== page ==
The detailed study of burial sites, a series of scientific symposia, and the comprehensive synthesis covering the Aisne-Marne area have together yielded an already considerable body of evidence concerning the evolving practice of ceramic deposits between the 5th and 3rd centuries B.C. in the Champagne district. Multiple avenues of exploration have been opened.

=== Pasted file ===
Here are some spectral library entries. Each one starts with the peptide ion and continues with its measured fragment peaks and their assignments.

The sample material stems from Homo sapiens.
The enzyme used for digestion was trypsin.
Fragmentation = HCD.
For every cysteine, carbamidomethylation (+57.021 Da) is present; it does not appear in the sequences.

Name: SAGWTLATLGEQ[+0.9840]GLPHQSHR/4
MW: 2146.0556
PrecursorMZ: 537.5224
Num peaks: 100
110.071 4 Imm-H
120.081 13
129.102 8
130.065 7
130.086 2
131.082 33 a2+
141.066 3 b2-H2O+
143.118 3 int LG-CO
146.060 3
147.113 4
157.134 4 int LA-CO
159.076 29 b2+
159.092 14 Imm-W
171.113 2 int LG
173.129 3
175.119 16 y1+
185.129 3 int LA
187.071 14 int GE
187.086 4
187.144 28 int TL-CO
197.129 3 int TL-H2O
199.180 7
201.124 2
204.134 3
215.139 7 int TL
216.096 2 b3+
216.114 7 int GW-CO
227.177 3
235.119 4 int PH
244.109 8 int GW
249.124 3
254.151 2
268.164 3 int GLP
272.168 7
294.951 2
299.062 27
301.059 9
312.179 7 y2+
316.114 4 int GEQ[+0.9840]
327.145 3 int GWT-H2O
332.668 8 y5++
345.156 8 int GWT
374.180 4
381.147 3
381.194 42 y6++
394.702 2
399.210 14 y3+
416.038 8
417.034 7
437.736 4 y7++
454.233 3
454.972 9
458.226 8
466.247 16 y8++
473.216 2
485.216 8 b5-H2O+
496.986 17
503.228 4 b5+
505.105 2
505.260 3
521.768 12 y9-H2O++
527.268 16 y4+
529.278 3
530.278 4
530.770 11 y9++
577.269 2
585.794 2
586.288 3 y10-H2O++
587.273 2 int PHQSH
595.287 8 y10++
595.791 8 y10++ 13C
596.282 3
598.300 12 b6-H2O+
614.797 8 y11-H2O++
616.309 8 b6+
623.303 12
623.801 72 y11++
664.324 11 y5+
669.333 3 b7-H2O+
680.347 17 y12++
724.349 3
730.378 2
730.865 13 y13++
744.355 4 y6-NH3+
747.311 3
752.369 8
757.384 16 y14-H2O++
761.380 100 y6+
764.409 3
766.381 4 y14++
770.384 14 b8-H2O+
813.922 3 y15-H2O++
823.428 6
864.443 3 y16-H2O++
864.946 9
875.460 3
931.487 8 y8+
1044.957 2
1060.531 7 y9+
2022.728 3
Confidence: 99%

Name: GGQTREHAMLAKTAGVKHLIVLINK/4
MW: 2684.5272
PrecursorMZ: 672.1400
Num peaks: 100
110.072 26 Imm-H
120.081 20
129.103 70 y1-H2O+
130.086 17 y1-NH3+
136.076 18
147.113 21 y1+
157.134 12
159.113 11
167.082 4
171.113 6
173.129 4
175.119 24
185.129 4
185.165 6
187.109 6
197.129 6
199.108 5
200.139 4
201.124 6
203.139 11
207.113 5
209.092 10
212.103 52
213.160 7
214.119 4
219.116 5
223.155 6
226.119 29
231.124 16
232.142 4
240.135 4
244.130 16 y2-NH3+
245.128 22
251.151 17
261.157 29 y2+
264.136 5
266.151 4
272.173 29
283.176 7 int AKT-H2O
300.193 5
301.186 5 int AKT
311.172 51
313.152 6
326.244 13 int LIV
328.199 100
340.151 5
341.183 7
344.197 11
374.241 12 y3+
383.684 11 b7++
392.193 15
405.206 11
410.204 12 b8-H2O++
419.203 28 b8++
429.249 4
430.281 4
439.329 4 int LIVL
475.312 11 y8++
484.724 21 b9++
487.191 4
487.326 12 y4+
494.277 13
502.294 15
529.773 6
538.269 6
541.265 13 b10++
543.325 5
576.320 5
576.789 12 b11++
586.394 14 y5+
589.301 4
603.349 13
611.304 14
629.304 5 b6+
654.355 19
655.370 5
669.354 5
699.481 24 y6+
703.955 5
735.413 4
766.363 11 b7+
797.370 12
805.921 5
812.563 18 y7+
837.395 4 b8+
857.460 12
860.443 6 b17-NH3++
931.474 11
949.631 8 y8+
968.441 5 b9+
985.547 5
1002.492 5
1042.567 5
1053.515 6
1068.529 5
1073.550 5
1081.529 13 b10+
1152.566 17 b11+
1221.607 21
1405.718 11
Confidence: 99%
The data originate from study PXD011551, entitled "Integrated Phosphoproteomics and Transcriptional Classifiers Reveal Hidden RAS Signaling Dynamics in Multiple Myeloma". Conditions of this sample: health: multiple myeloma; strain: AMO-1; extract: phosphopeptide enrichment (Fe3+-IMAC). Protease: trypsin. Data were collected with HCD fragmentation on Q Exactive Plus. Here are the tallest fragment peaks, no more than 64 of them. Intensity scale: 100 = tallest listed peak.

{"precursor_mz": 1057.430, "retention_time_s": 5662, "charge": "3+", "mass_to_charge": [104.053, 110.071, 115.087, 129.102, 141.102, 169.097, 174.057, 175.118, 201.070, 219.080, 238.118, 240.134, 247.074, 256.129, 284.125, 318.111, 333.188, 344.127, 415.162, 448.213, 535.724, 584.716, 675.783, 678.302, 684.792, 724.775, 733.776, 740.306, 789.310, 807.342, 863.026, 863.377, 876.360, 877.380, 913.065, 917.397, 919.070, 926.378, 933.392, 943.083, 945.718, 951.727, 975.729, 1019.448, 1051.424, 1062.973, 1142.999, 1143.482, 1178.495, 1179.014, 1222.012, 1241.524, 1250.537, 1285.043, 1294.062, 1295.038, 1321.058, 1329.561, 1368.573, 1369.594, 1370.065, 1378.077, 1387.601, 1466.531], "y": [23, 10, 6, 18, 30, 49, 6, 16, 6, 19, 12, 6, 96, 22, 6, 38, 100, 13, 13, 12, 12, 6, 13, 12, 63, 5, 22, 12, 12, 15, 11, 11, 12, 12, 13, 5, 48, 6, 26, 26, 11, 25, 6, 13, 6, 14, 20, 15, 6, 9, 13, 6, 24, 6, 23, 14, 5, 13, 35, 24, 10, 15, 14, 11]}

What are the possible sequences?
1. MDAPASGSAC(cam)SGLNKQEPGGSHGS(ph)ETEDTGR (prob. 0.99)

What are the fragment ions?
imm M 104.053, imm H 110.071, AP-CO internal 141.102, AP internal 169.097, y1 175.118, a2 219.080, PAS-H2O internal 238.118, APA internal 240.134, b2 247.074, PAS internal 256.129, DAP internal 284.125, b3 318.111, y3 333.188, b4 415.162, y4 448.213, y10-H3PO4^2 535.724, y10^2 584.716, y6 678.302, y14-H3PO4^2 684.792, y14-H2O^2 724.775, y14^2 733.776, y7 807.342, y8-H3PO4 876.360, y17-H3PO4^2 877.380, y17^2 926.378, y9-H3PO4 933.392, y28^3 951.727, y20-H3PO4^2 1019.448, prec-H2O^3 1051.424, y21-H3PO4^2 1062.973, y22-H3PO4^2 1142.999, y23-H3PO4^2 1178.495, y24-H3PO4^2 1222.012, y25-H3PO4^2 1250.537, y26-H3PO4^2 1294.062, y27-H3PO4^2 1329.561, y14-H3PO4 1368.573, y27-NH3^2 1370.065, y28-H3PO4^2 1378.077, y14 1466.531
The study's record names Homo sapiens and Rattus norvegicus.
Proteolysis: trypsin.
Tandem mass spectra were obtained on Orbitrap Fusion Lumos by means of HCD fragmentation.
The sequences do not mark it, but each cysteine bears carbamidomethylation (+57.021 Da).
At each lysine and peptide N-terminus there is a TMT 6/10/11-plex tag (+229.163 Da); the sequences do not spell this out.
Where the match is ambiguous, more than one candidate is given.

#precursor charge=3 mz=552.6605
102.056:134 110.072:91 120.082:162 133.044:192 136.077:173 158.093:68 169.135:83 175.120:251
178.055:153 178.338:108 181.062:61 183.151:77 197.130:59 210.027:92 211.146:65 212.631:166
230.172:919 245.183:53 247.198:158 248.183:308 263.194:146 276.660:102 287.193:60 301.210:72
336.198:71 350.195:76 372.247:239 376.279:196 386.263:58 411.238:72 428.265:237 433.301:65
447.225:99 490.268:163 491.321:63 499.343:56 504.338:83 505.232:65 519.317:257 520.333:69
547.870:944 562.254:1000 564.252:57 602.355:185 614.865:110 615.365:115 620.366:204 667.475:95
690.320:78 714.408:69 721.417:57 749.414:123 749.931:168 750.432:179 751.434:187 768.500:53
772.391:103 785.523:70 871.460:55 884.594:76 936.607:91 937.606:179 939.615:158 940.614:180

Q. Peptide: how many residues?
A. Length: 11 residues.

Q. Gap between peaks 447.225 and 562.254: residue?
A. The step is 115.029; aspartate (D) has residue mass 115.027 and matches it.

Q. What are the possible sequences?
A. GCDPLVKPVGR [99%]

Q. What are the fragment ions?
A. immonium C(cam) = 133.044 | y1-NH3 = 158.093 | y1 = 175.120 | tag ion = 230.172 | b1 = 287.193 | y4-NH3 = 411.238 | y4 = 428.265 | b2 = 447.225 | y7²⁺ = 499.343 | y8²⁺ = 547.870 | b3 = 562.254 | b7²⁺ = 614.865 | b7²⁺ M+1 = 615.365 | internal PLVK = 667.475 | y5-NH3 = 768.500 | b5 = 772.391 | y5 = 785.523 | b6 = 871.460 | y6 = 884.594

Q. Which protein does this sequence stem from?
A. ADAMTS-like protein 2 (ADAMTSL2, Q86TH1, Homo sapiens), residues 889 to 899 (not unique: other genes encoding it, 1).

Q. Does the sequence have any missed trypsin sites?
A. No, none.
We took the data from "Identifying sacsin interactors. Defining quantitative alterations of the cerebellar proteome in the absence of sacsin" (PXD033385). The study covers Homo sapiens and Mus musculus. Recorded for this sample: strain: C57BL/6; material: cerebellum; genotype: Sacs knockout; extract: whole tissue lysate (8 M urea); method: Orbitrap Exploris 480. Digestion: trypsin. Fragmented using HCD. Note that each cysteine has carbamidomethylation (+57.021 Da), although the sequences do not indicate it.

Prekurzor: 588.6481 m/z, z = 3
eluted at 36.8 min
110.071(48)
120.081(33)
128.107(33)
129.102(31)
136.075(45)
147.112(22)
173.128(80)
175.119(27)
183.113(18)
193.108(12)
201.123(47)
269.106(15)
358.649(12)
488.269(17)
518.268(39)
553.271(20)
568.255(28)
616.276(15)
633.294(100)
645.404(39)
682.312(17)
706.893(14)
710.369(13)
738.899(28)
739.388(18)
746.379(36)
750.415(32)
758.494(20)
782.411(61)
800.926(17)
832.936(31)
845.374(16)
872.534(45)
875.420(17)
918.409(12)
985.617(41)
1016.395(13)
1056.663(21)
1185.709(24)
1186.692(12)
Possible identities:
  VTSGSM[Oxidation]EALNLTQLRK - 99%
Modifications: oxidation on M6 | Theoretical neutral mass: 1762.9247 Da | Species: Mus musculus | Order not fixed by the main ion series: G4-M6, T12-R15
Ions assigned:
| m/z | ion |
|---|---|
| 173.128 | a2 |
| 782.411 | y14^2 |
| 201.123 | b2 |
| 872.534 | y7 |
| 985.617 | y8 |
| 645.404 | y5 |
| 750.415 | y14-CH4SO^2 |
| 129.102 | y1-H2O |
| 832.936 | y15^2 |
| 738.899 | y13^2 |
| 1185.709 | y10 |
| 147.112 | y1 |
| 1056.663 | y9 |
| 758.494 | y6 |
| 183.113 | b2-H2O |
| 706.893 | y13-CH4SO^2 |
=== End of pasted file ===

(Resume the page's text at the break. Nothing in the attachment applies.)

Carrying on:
A new fairly large corpus yielded by recent preventive excavations enables us to re-examine a number of questions and to suggest a direct comparison with the domestic ware. This paper focuses on certain aspects of the burial rites and their meaning: presence or absence of an offering; the number of vessels, and how they were chosen. The important changes in offering practices at the transition between Hallstatt and La Tène (number, size and kind of recipients), the “rupture des 4 vases” in Early La Tène, the large proportion of already used ware and the various combinations in which the different recipients appear, such are, among others, the main questions presented and discussed.